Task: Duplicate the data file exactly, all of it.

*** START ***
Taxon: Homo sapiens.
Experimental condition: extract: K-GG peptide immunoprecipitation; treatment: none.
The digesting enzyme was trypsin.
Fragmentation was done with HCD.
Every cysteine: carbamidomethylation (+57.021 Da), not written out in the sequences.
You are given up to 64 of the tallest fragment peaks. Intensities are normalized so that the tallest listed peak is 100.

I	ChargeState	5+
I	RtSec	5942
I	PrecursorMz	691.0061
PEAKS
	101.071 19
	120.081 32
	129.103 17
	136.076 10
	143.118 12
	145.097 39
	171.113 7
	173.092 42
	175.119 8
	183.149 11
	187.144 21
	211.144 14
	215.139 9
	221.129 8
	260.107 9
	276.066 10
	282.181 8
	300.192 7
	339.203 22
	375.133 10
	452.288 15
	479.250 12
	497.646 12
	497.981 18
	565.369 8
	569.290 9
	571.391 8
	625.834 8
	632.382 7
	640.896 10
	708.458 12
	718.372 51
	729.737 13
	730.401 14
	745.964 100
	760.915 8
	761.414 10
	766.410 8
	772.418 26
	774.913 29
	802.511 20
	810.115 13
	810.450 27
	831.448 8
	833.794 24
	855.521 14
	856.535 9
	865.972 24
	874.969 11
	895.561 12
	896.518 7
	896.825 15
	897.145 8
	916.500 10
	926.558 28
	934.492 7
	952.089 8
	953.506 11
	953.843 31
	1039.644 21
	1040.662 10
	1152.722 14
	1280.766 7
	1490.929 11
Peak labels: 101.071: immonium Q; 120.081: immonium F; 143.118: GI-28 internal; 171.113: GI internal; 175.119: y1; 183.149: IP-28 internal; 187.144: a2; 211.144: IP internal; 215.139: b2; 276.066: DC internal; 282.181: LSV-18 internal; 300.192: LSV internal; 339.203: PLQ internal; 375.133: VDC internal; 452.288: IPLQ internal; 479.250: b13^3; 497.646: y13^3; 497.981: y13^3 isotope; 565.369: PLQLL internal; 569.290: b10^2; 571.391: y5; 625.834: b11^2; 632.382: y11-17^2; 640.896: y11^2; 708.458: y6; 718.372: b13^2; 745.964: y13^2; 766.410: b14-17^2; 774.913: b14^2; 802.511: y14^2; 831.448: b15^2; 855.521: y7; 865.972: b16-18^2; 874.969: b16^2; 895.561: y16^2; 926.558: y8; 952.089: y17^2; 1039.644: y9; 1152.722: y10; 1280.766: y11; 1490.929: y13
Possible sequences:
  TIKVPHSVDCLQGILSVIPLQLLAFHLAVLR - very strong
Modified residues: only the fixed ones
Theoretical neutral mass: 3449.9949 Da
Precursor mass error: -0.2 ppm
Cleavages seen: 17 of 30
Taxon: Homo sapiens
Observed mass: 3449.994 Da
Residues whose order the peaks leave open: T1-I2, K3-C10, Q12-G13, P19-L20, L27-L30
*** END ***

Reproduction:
Taxon: Homo sapiens.
Experimental condition: extract: K-GG peptide immunoprecipitation; treatment: none.
The digesting enzyme was trypsin.
Fragmentation was done with HCD.
Every cysteine: carbamidomethylation (+57.021 Da), not written out in the sequences.
You are given up to 64 of the tallest fragment peaks. Intensities are normalized so that the tallest listed peak is 100.

I	ChargeState	5+
I	RtSec	5942
I	PrecursorMz	691.0061
PEAKS
	101.071 19
	120.081 32
	129.103 17
	136.076 10
	143.118 12
	145.097 39
	171.113 7
	173.092 42
	175.119 8
	183.149 11
	187.144 21
	211.144 14
	215.139 9
	221.129 8
	260.107 9
	276.066 10
	282.181 8
	300.192 7
	339.203 22
	375.133 10
	452.288 15
	479.250 12
	497.646 12
	497.981 18
	565.369 8
	569.290 9
	571.391 8
	625.834 8
	632.382 7
	640.896 10
	708.458 12
	718.372 51
	729.737 13
	730.401 14
	745.964 100
	760.915 8
	761.414 10
	766.410 8
	772.418 26
	774.913 29
	802.511 20
	810.115 13
	810.450 27
	831.448 8
	833.794 24
	855.521 14
	856.535 9
	865.972 24
	874.969 11
	895.561 12
	896.518 7
	896.825 15
	897.145 8
	916.500 10
	926.558 28
	934.492 7
	952.089 8
	953.506 11
	953.843 31
	1039.644 21
	1040.662 10
	1152.722 14
	1280.766 7
	1490.929 11
Peak labels: 101.071: immonium Q; 120.081: immonium F; 143.118: GI-28 internal; 171.113: GI internal; 175.119: y1; 183.149: IP-28 internal; 187.144: a2; 211.144: IP internal; 215.139: b2; 276.066: DC internal; 282.181: LSV-18 internal; 300.192: LSV internal; 339.203: PLQ internal; 375.133: VDC internal; 452.288: IPLQ internal; 479.250: b13^3; 497.646: y13^3; 497.981: y13^3 isotope; 565.369: PLQLL internal; 569.290: b10^2; 571.391: y5; 625.834: b11^2; 632.382: y11-17^2; 640.896: y11^2; 708.458: y6; 718.372: b13^2; 745.964: y13^2; 766.410: b14-17^2; 774.913: b14^2; 802.511: y14^2; 831.448: b15^2; 855.521: y7; 865.972: b16-18^2; 874.969: b16^2; 895.561: y16^2; 926.558: y8; 952.089: y17^2; 1039.644: y9; 1152.722: y10; 1280.766: y11; 1490.929: y13
Possible sequences:
  TIKVPHSVDCLQGILSVIPLQLLAFHLAVLR - very strong
Modified residues: only the fixed ones
Theoretical neutral mass: 3449.9949 Da
Precursor mass error: -0.2 ppm
Cleavages seen: 17 of 30
Taxon: Homo sapiens
Observed mass: 3449.994 Da
Residues whose order the peaks leave open: T1-I2, K3-C10, Q12-G13, P19-L20, L27-L30